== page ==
Intelligence agency leaders repeated their determination Thursday that only “the senior most officials” in Russia could have authorized recent hacks into the U.S. electoral and political system.
The director of National Intelligence, James Clapper, affirmed an Oct. 7 joint statement from 17 intelligence agencies that the Russian government directed the election interference — and went further.
“We stand more resolutely on that statement,” Clapper said during a Senate Armed Services hearing with the intelligence chiefs into the politically charged issue.
Clapper noted that the intelligence officials would not dive into many more details at this hearing, deferring to a broader, unclassified report on the election interference to be released next week.
Committee Chairman Arizona Republican John McCain said there is no national security interest “more vital to the U.S. than the ability to hold free and fair elections without foreign interference,” and that “every American should be alarmed by Russia’s attacks on our nation.”
“We will ascribe” a motive for the Russian cyber attack in the upcoming report, Clapper said. He wouldn’t say Thursday what it is, but it has been widely reported that the intelligence agencies agree that Russia was trying to get Donald Trump elected.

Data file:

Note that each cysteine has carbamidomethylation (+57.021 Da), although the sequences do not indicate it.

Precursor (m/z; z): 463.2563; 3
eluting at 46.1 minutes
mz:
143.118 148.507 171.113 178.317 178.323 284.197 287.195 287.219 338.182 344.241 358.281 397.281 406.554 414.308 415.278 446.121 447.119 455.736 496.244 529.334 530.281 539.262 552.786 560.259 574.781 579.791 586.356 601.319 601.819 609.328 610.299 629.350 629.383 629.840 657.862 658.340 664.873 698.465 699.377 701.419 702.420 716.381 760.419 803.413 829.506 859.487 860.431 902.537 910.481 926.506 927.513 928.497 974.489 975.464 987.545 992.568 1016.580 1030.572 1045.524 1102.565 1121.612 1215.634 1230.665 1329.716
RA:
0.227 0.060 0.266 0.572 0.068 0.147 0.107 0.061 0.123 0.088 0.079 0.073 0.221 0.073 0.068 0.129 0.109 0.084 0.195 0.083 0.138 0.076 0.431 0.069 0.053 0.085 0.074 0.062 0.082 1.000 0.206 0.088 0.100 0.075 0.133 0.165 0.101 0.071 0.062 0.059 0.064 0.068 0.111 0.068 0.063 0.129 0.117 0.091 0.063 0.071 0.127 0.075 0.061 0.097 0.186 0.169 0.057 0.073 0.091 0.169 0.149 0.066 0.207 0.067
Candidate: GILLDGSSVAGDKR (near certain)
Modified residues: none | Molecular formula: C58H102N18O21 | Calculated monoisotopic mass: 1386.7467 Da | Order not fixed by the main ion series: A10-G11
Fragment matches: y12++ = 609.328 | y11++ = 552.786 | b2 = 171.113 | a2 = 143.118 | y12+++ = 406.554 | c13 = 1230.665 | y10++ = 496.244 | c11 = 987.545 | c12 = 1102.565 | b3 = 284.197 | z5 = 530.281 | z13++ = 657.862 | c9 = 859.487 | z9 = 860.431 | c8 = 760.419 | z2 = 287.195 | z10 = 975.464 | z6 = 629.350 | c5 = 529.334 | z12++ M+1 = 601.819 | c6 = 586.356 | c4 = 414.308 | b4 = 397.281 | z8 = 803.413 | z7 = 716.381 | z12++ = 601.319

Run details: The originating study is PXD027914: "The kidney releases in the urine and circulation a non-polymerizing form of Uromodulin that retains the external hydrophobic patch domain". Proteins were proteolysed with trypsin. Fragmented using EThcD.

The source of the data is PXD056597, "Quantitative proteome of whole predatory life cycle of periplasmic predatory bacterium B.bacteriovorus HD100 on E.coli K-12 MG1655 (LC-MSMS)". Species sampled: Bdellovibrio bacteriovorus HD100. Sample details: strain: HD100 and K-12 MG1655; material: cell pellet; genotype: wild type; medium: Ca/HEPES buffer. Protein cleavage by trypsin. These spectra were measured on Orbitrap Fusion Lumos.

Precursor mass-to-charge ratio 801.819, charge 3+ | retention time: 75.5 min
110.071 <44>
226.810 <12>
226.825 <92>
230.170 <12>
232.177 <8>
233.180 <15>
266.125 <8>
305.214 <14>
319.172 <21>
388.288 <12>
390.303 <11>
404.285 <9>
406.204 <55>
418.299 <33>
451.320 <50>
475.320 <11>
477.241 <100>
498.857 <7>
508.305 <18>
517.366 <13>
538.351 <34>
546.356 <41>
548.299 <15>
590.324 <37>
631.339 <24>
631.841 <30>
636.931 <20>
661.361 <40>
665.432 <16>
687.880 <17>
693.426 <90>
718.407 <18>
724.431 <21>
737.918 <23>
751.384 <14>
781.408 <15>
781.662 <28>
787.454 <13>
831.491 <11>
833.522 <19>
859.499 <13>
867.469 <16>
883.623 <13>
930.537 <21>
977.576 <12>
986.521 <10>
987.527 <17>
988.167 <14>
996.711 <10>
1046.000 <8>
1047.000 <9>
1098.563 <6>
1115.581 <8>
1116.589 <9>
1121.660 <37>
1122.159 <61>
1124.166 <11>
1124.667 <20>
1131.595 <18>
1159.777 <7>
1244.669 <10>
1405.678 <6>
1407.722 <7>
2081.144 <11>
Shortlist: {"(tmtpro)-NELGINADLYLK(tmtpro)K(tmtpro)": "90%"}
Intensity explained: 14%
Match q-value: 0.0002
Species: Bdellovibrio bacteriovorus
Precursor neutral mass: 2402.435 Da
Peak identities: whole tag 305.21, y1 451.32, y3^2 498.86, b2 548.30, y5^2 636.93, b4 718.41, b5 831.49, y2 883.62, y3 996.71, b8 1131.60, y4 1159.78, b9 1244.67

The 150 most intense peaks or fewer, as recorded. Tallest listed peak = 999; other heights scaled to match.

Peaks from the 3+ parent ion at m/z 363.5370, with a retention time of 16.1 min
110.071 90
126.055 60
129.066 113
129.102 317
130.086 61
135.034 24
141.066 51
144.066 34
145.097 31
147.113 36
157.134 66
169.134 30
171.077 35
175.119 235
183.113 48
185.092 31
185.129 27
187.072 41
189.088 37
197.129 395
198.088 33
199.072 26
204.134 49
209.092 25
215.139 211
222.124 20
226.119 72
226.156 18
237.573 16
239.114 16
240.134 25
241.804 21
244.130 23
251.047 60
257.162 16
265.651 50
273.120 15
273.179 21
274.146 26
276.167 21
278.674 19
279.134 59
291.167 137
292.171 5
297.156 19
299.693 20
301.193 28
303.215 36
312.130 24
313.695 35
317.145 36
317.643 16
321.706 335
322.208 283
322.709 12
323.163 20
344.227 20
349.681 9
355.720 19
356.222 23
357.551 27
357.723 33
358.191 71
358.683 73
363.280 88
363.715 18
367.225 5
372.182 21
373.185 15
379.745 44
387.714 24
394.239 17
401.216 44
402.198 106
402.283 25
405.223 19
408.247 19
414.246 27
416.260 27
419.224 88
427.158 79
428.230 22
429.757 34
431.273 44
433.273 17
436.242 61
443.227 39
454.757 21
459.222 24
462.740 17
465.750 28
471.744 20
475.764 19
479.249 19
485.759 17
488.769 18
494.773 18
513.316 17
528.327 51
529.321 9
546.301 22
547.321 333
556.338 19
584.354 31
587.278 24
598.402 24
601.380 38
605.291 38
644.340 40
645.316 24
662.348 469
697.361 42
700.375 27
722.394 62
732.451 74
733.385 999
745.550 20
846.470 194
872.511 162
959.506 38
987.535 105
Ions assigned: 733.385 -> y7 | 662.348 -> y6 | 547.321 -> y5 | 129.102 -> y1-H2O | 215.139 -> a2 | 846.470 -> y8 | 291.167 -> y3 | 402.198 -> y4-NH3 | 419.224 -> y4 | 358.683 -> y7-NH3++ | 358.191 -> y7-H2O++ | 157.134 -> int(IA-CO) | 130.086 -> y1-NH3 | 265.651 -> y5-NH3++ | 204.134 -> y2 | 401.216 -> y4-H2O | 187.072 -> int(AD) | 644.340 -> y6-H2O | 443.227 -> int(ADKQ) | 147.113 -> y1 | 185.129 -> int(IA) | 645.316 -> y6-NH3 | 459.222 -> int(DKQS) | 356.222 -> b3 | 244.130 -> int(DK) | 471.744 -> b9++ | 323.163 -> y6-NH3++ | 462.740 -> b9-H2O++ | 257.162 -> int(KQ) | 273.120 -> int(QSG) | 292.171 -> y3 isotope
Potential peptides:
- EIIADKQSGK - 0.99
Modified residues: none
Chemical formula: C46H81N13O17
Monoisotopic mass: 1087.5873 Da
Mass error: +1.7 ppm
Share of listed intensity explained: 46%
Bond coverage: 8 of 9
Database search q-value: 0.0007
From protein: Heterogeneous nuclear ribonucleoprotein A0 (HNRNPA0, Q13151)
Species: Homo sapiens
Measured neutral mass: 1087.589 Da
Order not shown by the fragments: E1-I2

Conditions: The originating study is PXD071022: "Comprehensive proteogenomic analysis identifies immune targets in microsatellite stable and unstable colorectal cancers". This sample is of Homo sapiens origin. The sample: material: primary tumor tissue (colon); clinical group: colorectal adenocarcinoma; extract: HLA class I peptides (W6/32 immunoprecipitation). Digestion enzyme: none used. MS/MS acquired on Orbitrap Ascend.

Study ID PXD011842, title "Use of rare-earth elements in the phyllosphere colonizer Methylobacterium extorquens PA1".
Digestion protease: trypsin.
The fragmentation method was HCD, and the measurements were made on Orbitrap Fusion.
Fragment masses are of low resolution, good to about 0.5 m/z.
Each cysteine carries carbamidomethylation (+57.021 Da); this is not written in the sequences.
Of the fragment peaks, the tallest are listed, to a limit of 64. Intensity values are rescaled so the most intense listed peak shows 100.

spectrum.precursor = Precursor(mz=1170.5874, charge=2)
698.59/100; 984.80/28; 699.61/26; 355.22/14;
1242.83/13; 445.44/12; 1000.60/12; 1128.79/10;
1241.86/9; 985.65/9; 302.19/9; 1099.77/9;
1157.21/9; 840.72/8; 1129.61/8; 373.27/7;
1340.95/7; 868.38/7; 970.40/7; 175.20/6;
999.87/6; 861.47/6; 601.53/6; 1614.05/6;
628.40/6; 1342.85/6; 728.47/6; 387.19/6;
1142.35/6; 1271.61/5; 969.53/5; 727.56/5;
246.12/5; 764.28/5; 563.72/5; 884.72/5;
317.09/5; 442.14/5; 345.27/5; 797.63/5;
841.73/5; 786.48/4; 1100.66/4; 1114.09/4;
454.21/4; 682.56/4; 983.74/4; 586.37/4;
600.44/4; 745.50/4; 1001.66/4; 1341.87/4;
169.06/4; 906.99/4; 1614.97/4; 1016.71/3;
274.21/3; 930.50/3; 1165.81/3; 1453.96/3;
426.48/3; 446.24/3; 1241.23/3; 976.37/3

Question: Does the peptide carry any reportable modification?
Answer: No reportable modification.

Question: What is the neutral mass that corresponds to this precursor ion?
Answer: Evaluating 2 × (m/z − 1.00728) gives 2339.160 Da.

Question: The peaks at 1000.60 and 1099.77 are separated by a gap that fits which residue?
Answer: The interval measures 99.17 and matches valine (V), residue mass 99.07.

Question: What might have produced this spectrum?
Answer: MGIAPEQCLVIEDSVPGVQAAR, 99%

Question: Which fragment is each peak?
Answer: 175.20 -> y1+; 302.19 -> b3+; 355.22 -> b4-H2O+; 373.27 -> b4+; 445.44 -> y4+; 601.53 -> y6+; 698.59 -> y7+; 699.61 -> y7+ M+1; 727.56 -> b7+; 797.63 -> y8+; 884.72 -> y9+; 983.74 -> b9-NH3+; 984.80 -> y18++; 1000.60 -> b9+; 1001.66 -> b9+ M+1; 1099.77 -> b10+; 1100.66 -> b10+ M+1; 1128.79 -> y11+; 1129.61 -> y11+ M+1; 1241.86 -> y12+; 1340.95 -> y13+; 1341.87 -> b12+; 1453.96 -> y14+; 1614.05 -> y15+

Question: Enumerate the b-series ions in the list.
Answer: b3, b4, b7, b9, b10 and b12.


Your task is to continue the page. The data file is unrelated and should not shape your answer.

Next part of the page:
Clapper also said he will “push the envelope” to make much of that report unclassified without jeopardizing sources or intelligence-gathering details.
“The public should know as much about this as possible,” Clapper said.
In addition to Clapper, testifying before the committee were Defense Undersecretary Marcel Lettre and Adm. Michael Rogers, commander of the U.S. Cyber Command of the National Security Agency. All three will be leaving their positions at the end of the Obama administration.
One of the first questions from McCain was about the involvement of Julian Assange, the founder of Wikileaks, which published emails the intelligence community says were hacked by the Russians of Hillary Clinton’s campaign manager John Podesta.
Assange has denied the Russian government gave Wikileaks the emails. McCain asked Clapper if Assange had any credibility.
“Not in my view,” Clapper said.
President-elect Trump, however, has openly questioned whether Russia was involved in the hacking, pointed to errors the intelligence community made over the existence of weapons of mass destruction in Iraq and has appeared to back Assange in tweets.
Clapper also said there is a difference “between skepticism and disparagement” of the intelligence community. Trump has taken to Twitter, referring to “Intelligence” and its officials in quotations.
Clapper also testified that there is no evidence the Russian hacking changed vote tallies “or anything of that sort.” He did say, however, there is no way of gauging the impact of Russia’s actions “on choices the electorate made.”
McCain asked Clapper if the Russian cyber intrusion constituted “an act of war.” Clapper responded that constitutes “a very heavy policy call,” which, he said, “I don’t think the intelligence communities should make.”
But he did say what was done carried heavy “gravity.”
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